Bonamia grandiflora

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Bonamia grandiflora
Bonamia grandiflora (Scott Zona) 001.jpg

Vulnerable (NatureServe)
Scientific classification
Kingdom: Plantae
(unranked): Angiosperms
(unranked): Eudicots
(unranked): Asterids
Order: Solanales
Family: Convolvulaceae
Genus: Bonamia
Species: B. grandiflora
Binomial name
Bonamia grandiflora
(A.Gray) Hallier f.

Bonamia grandiflora is a rare species of flowering plant in the morning glory family known by the common names Florida lady's nightcap, Florida bonamia, and scrub morning glory. It is endemic to Central Florida, where there are about 100 known populations remaining, many of which are within the bounds of the Ocala National Forest.[1] The plant has declined in recent decades primarily due to the development of its habitat, which is being converted to urban zones and citrus groves.[2] This is the primary reason that the plant was federally listed as a threatened species in 1987.[3]

This native Florida wildflower is a perennial vine which trails along the ground to a maximum length around 3 meters. There is a deep root and multiple underground stems. The hairy stem is lined with leathery, gray-green leaves up to 5 centimeters long. The inflorescence is a single showy flower borne on a short, erect peduncle. The flower corolla opens in the morning, spreading 7 or 8 centimeters wide and up to 10 centimeters long. It is pale to bright blue-purple with a white throat. At the center of the funnel-shaped corolla are five stamens tipped with yellow anthers. The fruit is a capsule around a centimeter in length containing a few seeds.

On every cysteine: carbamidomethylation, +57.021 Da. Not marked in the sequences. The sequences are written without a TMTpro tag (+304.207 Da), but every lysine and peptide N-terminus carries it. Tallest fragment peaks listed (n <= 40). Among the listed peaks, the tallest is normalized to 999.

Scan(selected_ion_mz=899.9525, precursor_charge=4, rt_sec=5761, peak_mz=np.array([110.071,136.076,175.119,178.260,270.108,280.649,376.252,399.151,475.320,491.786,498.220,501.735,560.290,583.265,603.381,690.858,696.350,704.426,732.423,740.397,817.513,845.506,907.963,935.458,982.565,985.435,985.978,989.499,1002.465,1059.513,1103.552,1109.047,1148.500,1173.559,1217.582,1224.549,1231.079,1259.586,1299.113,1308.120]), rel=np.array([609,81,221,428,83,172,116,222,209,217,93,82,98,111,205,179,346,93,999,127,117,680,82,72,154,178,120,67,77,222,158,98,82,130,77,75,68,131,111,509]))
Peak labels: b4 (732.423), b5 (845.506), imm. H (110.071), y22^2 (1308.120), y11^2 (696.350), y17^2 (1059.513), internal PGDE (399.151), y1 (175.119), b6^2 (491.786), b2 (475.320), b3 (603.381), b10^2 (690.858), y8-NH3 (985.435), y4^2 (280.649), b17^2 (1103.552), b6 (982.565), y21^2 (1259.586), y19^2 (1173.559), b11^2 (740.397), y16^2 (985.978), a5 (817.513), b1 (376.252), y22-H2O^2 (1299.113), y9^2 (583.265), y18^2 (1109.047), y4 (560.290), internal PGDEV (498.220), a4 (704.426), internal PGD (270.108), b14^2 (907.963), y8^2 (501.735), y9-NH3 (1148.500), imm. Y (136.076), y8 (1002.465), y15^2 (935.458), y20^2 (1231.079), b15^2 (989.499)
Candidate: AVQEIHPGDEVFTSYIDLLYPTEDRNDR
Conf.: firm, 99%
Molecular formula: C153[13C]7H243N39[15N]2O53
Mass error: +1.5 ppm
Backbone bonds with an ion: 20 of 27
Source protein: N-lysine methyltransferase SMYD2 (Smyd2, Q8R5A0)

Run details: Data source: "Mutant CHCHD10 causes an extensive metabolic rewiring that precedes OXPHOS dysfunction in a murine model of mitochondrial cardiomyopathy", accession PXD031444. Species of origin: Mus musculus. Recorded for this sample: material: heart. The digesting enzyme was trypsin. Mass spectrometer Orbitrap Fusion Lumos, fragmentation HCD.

The plant occurs in Florida scrub habitat on deep, dry, white sand in clearings among sand pines (Pinus clausa) and other scrub flora. Other rare plants in the region include highlands scrub hypericum (Hypericum cumulicola), papery whitlow-wort (Paronychia chartacea), scrub plum (Prunus geniculata), and scrub lupine (Lupinus aridorum).[3] It is adapted to the occasional wildfire that naturally occurs in the scrub habitat. Fire clears brush and heavy forest canopy which shade out the morning glory, providing the clearings that it requires.[2] Fire suppression efforts are generally detrimental to the species.[1][2] Controlled burns and other methods of clearing excessive vegetation are part of the recovery plan.[1] Where the morning glory is provided appropriate habitat, it can become plentiful and even abundant.[2] It has the capacity to introduce itself into newly cleared, sandy plots and take hold vigorously; however, it does not tolerate much disturbance once established.[2]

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